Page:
Full Text Available Numerous indirect methods for apical vertebral rotation (AVR measurement have been reported and none of them seems to be as accurate as computed tomography evaluation. The aim of this study was to compare spinal rotation changes during innovative technique of intraoperative computed tomography (ICT evaluation with indirect methods such as Perdriolle and clinical evaluation with scoliometer. We examined 42 adolescent idiopathic scoliosis (AIS patients treated with posterior scoliosis surgery (PSS. The mean age at the time of surgery was 16 years. ICT evaluation was performed before and after scoliosis correction in prone position. Clinical rib hump measure with scoliometer and radiographic Perdriolle were performed before and after surgery. There was 71,5% of average rib hump correction with scoliometer but only 31% of correction with ICT (P=0,026 and there was no significant correlation between them (R=0,297, p=0,26. Mean postcorrectional Perdriolle AVR had a decrease of 16,5°. The average ICT AVR had a decrease of only 1,2° (P=0,003. There was no significant statistic correlation between ICT and Perdriolle AVR evaluation (R=0,297, p=0,2. There is a significant discrepancy in AVR and rib hump assessment between scoliometer and Perdriolle methods and ICT evaluation, which seems to be the most accurate tool for spinal derotation measurement.
A Granular Computing Model Based on Tolerance relation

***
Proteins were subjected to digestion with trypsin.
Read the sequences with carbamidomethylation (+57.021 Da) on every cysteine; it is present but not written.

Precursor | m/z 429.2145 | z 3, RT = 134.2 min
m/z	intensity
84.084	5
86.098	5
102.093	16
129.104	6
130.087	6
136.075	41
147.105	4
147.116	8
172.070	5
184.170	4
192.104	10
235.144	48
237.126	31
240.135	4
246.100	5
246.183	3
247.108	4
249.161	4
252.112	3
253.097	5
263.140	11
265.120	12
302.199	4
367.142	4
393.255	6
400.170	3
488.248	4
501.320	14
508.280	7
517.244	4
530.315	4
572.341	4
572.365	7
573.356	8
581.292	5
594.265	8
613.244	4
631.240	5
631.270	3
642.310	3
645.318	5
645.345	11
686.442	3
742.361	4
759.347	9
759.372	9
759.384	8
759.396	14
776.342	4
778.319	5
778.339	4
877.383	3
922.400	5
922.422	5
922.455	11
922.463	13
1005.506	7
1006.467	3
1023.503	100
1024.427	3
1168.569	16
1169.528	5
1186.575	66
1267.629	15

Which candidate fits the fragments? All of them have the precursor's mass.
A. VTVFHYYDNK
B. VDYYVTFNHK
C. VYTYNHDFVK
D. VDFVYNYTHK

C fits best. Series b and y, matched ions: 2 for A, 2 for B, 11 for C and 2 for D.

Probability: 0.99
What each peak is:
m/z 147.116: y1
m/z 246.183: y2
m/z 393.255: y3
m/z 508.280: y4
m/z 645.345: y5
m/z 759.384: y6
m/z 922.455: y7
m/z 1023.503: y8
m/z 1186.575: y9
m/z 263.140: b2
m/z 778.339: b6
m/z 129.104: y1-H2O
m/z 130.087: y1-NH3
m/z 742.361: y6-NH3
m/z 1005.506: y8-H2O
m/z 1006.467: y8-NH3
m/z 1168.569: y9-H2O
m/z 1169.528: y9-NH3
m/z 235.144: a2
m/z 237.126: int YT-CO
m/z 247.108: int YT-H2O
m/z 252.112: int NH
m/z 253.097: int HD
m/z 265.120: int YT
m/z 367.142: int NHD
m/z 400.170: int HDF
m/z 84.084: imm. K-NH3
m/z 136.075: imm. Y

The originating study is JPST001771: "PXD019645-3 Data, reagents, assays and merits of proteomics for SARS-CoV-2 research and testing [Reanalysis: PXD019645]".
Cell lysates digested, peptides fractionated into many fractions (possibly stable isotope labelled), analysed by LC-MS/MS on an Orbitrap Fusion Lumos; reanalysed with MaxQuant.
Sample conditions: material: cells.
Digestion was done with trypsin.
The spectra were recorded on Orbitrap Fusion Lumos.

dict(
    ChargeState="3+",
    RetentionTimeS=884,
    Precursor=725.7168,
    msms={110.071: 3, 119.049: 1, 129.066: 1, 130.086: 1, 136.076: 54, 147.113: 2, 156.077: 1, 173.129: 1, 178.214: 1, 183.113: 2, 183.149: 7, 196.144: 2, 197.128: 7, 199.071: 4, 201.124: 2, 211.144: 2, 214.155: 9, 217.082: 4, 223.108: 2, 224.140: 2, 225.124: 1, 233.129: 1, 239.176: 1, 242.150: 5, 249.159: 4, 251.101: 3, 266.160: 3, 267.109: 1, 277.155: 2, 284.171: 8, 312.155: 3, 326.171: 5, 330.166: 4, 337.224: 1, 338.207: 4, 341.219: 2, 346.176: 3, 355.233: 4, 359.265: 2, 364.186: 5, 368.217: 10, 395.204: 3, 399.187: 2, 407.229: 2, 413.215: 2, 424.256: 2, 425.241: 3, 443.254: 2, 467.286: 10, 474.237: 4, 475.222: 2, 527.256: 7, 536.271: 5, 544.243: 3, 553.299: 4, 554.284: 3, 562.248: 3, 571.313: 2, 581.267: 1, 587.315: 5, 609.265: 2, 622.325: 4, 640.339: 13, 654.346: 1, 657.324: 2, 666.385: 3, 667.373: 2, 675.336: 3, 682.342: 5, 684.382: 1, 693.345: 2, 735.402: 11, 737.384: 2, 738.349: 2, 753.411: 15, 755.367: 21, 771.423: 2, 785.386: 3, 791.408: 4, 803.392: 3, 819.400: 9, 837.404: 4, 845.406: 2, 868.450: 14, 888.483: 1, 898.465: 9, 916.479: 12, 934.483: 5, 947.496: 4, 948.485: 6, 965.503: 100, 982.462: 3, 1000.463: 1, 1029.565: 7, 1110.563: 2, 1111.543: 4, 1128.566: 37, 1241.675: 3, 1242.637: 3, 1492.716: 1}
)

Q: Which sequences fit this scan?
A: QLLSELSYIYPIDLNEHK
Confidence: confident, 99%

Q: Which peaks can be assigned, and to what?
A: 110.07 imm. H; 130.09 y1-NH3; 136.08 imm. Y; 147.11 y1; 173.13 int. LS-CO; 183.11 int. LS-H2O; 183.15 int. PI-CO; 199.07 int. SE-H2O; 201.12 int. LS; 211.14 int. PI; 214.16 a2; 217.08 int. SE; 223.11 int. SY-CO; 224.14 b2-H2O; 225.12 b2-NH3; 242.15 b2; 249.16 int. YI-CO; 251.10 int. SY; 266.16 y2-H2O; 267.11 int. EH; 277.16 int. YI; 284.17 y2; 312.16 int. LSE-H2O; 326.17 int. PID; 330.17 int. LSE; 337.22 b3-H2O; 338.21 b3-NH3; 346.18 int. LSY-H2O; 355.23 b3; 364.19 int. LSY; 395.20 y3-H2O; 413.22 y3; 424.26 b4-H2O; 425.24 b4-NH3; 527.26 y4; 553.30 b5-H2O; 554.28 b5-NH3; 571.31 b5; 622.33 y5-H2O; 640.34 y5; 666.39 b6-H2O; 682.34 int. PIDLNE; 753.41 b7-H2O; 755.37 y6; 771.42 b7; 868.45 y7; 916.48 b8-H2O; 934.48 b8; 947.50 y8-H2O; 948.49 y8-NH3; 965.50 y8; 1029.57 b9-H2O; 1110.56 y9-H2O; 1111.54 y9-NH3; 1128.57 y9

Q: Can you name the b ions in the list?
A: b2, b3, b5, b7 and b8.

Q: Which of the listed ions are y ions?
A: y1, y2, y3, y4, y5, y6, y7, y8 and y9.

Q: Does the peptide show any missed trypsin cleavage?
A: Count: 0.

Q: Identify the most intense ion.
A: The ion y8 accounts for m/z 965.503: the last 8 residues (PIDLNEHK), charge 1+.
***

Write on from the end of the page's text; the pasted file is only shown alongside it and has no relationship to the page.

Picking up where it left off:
WANG Guo-yin; HU Feng; HUANG Hai; WU Yu
2005-01-01
Granular computing is a new intelligent computing theory based on partition of problem concepts. It is an important problem in Rough Set theory to process incomplete information systems directly. In this paper, a granular computing model based on tolerance relation for processing incomplete information systems is developed. Furthermore, a criteria condition for attribution necessity is proposed in this model.
Application of computer simulated persons in indoor environmental modeling
Topp, C.; Nielsen, P. V.; Sørensen, Dan Nørtoft
2002-01-01
Computer simulated persons are often applied when the indoor environment is modeled by computational fluid dynamics. The computer simulated persons differ in size, shape, and level of geometrical complexity, ranging from simple box or cylinder shaped heat sources to more humanlike models. Little...